At the writers’ retreat I attended recently at the Balch Hotel, our inspiring teacher for the weekend, Jennifer Lauck, suggested to me that I read a book called Bel Canto by Ann Patchett (published in 2001 by Anne Patchett). The author wastes no time weaving an air of mystery right from the very first paragraph on the very first page.
“When the lights went off the accompanist kissed her. Maybe he had been turning towards her just before it was completely dark, maybe he was lifting his hands. There must have been some movement, a gesture, because every person in the living room would later remember a kiss. They did not see a kiss, that would be impossible. The darkness that came on them was startling and complete. Not only was everyone there certain of a kiss, they claimed they could identify the type of kiss; it was strong and passionate, and it took her by surprise. They were all looking right at her when the lights went out. They were still applauding, each on his or her feet, still in the fullest those of hands slapping together, elbows up. Not one person had come anywhere close to tiring. The Italians and the French were yelling, “Brava! Brava!” and the Japanese turned away from them. Would he have kissed her like that had the room been lit?”
I am not done reading this book yet. I’m only about ½ way through…but I can’t wait to see what happens. The opera singer, the Japanese man, the kiss? And why did the lights go out? You’ll have to get it for yourself to see what happens and how it plays out. Thanks Jennifer for recommending this exciting mystery by Ann Patchett. Not typically the genre I read, but I am totally invested in this journey in Bel Canto.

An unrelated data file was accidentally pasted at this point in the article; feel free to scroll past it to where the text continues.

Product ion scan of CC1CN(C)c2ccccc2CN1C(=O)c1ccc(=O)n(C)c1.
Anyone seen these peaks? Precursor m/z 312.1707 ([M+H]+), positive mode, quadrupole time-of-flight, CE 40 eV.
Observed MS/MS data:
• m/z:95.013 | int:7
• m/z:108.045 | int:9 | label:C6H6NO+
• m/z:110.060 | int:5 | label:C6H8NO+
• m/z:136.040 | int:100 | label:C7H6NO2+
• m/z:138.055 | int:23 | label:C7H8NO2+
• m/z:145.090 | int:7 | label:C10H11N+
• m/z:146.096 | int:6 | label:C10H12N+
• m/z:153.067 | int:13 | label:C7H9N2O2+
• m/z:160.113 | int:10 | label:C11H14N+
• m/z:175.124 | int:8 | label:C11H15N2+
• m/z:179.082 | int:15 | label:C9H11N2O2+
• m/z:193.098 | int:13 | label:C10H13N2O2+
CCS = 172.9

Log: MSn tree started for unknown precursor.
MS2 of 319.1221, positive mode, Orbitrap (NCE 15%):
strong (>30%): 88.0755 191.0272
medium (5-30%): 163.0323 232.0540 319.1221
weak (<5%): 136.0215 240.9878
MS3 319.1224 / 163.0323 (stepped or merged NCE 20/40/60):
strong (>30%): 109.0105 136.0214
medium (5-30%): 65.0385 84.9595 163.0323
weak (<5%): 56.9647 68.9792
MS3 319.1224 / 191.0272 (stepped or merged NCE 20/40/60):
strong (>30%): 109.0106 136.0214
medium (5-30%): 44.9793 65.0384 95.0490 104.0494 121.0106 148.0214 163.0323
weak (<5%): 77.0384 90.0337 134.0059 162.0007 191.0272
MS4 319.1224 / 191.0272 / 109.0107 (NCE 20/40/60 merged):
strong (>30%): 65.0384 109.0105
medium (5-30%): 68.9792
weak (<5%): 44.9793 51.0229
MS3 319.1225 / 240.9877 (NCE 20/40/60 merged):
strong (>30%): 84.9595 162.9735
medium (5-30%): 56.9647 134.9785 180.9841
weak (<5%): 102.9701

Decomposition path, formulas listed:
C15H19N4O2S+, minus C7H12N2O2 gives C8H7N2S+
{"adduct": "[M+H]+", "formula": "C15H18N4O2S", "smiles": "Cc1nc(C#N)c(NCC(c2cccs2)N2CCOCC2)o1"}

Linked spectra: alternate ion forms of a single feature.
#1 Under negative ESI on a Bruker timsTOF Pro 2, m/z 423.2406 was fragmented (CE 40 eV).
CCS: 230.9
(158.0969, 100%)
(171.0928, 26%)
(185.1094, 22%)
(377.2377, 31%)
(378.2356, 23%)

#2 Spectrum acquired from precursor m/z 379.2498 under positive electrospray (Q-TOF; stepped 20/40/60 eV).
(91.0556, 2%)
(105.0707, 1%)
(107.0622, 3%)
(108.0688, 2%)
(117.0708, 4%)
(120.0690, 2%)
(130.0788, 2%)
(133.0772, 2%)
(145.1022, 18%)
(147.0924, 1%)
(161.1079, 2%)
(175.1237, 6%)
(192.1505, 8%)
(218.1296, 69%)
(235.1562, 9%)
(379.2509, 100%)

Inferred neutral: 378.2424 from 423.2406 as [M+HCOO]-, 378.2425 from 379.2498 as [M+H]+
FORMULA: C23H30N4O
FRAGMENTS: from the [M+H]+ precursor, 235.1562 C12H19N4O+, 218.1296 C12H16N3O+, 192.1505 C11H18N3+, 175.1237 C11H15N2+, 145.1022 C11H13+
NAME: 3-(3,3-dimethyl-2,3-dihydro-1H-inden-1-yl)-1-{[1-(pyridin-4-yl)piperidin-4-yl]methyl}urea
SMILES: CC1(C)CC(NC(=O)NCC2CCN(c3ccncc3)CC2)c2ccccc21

So that brings me back to my writers corner and a short excerpt from Danny, Duck and I; The Desert Adventure. (by Connie Nice, unpublished). This is one of a several series of short children’s stories that I started working on when my Aaron was four. They are stories of the adventures of a little boy and his imaginary friends. In the middle of the story, the trio are about to head back home after a day of play. But they are disappointed they hadn’t been able to find an “adventure”….until.
“Just as we were thinking we would have to wait for an adventure for another day, we saw a strange footprint in the sand. Was it a rabbit? No. Was it a mouse? No. Was it a roadrunner? Of course not! Was it from our friend the coyote? Duck didn’t think so. Maybe it wasn’t too late to find an adventure after all. We decided to follow the footprints to see where they would lead us. But what did they belong to? We followed the tracks, Danny, Duck and I. We followed them step by step. They went up and up almost to the clouds then stopped at an opening of a big, dark cave. “
Hopefully I will be able to publish this story someday so you can all find out what or who they found in the cave!
I love this quote,
“A good mystery keeps you up on Saturday night. A bad mystery puts you to sleep on Sunday afternoon. Either way, you come out ahead.”
― Elizabeth Jane Howard